RENEE MONTAGNE, HOST:
The Black Forest Fire outside Colorado Springs has now left two people dead. That fire has forced nearly 40,000 people to evacuate, and it's consumed over 300 homes since it was first ignited Monday afternoon. NPR's Kirk Siegler reports it's now the most destructive natural disaster in Colorado history.
KIRK SIEGLER, BYLINE: The shifting winds and a fourth straight day of searing heat caused the Black Forest Fire to send up another ominous plume of smoke yesterday afternoon, just as El Paso County Sheriff Terry Maketa stepped to a bank of TV cameras. He had to deliver the sad news that two bodies had been found at a home in the wooded neighborhoods behind him.
Authorities were alerted to the victims by a witness who was on the phone with them. Maketa was still trying to piece the grim story together.
(SOUNDBITE OF PRESS CONFERENCE)
SHERIFF TERRY MAKETA: And they said that they were - they could see a glow to the west. They were packing their personal belongings, trying to get out. At 5 o'clock, there was another phone conversation. The person that they were speaking with said he could hear popping and cracking in the background, and they advised they are leaving right now.
SIEGLER: But they didn't get out in time, and the sheriff went on to say it was fortunate that there haven't been anymore known casualties. Indeed, firefighters have been facing dangerous conditions here. The fire's behavior has been erratic and unpredictable. The winds have sent embers flying, which have started new fires in the scenic Black Forest where dense stands of Ponderosa pine trees extend off the Rocky Mountains and onto the prairie just north of Colorado Springs.
After the press conference, Sheriff Maketa described the devastation.
MAKETA: You don't see a half-burned home, so I think that's an indication of the temperature, the building material. But even newer homes with stucco siding are burned completely to the ground, and that was pretty shocking and very telling early on.
SIEGLER: The sky is buzzing with water-dropping choppers, and planes dispatched from the nearby Air Force Academy was an eerily familiar scene. It was almost one year ago that the massive Waldo Canyon fire destroyed almost 350 homes just to the southwest of here. Police, once again, guarded emptied-out subdivisions, restaurants and businesses were deserted and the freeways were clogged with people trying to evacuate to shelters.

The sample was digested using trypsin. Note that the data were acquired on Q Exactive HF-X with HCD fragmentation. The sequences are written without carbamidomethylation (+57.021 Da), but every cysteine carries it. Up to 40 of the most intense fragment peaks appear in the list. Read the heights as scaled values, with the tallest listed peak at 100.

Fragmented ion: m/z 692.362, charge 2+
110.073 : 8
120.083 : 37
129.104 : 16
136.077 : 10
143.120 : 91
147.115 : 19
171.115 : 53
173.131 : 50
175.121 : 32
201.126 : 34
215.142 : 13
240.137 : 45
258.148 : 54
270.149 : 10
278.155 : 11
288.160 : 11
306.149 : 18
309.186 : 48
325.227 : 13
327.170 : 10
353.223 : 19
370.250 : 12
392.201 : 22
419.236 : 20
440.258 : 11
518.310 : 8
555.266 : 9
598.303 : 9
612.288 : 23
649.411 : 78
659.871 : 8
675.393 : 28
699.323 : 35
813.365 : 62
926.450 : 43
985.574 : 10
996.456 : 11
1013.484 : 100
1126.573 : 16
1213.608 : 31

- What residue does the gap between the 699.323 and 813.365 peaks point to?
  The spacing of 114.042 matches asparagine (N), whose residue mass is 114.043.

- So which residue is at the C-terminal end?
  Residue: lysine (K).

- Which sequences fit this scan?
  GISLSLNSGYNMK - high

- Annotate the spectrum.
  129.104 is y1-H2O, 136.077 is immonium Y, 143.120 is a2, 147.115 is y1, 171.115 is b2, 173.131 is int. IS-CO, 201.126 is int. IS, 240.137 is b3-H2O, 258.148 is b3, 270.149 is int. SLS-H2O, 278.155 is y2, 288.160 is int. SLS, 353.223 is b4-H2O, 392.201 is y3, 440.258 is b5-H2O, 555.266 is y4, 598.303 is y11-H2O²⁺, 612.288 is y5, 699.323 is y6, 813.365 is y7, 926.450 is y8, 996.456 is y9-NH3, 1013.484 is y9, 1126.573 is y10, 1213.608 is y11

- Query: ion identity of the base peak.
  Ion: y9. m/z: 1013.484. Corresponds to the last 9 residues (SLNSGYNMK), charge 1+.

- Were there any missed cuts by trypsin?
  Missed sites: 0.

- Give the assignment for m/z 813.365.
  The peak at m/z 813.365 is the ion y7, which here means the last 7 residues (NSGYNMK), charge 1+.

JAMIE HARRIS: It is very stressful.
SIEGLER: At one shelter run by the Red Cross in the town of Monument, Jamie Harris was folding down the backseats of her car where she planned to sleep with her dog for a second night. Harris just moved to Colorado from Texas five days ago.
HARRIS: Luckily, since I haven't had a chance to unpack my house, I was able to just grab my safe that had all my important documents with me, anyway, from moving.
SIEGLER: Down the road at the Marriot, the parking lot was also full of cars stuffed with the boxes and suitcases of evacuees. Christine Peebles says she's had to haul her family's horses to safe places twice as the fire shifted directions over the past two days. She doesn't know whether her home is still standing.
CHRISTINE PEEBLES: I changed my insurance a few months ago, and I was really grateful that I did that. We have excellent insurance. They've been in touch with us, and it's - you know, we'll rebuild if we have to. So everyone's safe and okay. That's what matters.
RICH HARVEY: I'm Kentucky windaging with my finger here, exactly where it's at.
SIEGLER: Back at the media staging area, Rich Harvey was fielding questions from more anxious evacuees. Harvey is the incident commander for the federal team that took over the fire yesterday. He's the same man who was in charge of last year's Waldo Canyon fire. Harvey is reluctant to compare the two, except to say the logistical challenges have been similar.
HARVEY: It's not really steep, steep, like in mountains, but it's rugged and broken. There's a lot of homes widely scattered through this heavy fuel type, and access, trying to get in there and get the right things going - been a challenge.
SIEGLER: And Harvey said he's worried, because there's a lot more fuel to burn. Like much of Colorado's heavily populated Front Range, natural wild fires have long been suppressed here, building up those fuels he mentioned. All those homes add even more fuel. The forecast today calls for more of the same, and authorities are concerned the destruction could get even worse. Kirk Siegler, NPR News, Colorado Springs. Transcript provided by NPR, Copyright NPR.